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James Morrill (1824–1865)

by G. C. Bolton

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James Morrill, by Wilder

James Morrill, by Wilder

State Library of Queensland, 13906

James Morrill (or Murrells) (1824-1865), sailor, recorded that he was born on 20 May 1824 at Abridge (but more likely Heybridge), near Maldon, Essex, England, second in a family of five children, his father being a millwright and engineer. Educated at the village’s National school, he went to sea at an early age, and was an able seaman in the Peruvian when she left Sydney for China on 27 February 1846. In a cyclonic gale the barque was wrecked nine days later on Booby or Minerva shoal, in the Coral Sea, west of New Caledonia. Twenty-one survivors took to a makeshift raft, on which they drifted for forty-two days, often coming within sight of the Australian coast but each time being driven off by contrary winds and tides. Morrill, an active and robust young man, did all he could to preserve the castaways by helping to catch fish and even sharks, which were eaten raw, but despite such efforts only seven people eventually survived the landing near Cape Cleveland.

Of these, two—George Wilmot and James Gooley—soon died. John Millar, the sailmaker, perished in an attempt to locate rescuers by paddling to civilization in an Aboriginal bark canoe found on the beach. An apprentice boy, White, succumbed to privations not long after the party was discovered. This left the master of the Peruvian, Captain George Pitkethly, his wife, and Morrill; people from the local Aboriginal nation adopted them and they soon conformed completely to the habits of life of their hosts. The Pitkethlys joined a band around Cape Cleveland but were both dead within two years. Morrill lived for seventeen years with neighbouring groups, centred on Mount Elliot and ranging between the Black and Burdekin rivers. They treated him kindly and he adjusted himself well.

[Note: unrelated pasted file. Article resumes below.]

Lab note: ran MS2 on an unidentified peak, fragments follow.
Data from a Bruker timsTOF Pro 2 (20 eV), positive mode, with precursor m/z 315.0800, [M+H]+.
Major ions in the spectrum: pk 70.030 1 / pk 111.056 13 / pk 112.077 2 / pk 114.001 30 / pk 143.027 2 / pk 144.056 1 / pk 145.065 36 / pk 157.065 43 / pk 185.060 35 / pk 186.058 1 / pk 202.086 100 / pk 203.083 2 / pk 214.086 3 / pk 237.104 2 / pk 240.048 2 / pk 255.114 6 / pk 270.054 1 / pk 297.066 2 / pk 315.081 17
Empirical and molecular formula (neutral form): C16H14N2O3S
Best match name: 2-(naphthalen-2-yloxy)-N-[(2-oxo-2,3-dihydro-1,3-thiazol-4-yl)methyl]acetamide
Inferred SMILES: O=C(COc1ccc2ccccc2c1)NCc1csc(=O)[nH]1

With the opening of North Queensland for pastoral settlement in 1861, Morrill's cultural isolation was at an end. News of the interlopers was followed by one or two unpromising contacts. A white horseman murdered an Aboriginal man who was mourning his father. Later, the dead man’s companions killed the white man in retribution. But Morrill's wish to join his own people remained strong; his opportunity came on 25 January 1863 when he and a party hunting for kangaroo came to an outstation of a sheep property. Overcoming great shyness, Morrill left his companions, washed himself as clean as he could and revealed himself to two astonished station hands with a cry of: 'Don't shoot, mates, I'm a British object!' He was recognized as a white, and his adoptive band reluctantly parted with him.

Lionized in Brisbane, he was presented at Government House, but does not seem greatly to have interested Governor Sir George Bowen. Appointed to the Department of Customs at Bowen, Morrill returned to North Queensland, where his knowledge and experience of the Aboriginal life made him much in demand as interpreter and go-between and he often promoted peaceful conciliation. His knowledge of the country and its seasonal variations was often consulted by squatters and explorers. In January 1864 he accompanied George Dalrymple on the expedition to open the port of Cardwell, and in April 1865 he was aboard the Ariel in charge of the first cargo of bonded goods brought to the settlement on Cleveland Bay which later became Townsville. But his privations during his years of wandering had weakened his health, and on 30 October 1865 he died at Bowen and was buried in the local cemetery.

Morrill was married on 20 September 1864 in the Presbyterian Church, Bowen, to Eliza Ann Ross, a domestic servant employed by the police magistrate. She remarried after his death, and died at Charters Towers in 1923. The Morrills had one son, whose descendants, in 1966, were still living in the Burdekin Delta district of North Queensland.

Select Bibliography

  • E. Gregory (ed), Sketch of the Residence of James Morrill Among the Aboriginals of Northern Queensland for Seventeen Years (Brisb, 1866)
  • M. A. H. Clarke, Old Tales of a Young Country (Melb, 1871)
  • F. Reid, The Romance of the Great Barrier Reef (Syd, 1954)
  • D. Jones, Cardwell Shire Story (Brisb, 1961)
  • Bowen Historical Society, The Story of James Morrill (Bowen, 1964)
  • Port Denison Times, 26 Mar, 2 Apr 1864, 1 Nov 1865

Citation details

G. C. Bolton, 'Morrill, James (1824–1865)', Australian Dictionary of Biography, National Centre of Biography, Australian National University,, published first in hardcopy 1967, accessed online 23 June 2024.

This article was published in hardcopy in Australian Dictionary of Biography, Volume 2, (Melbourne University Press), 1967

View the front pages for Volume 2

© Copyright Australian Dictionary of Biography, 2006-2024

James Morrill, by Wilder

James Morrill, by Wilder

State Library of Queensland, 13906

Life Summary [details]

Alternative Names
  • Murrills, James



30 October, 1865 (aged ~ 41)
Bowen, Queensland, Australia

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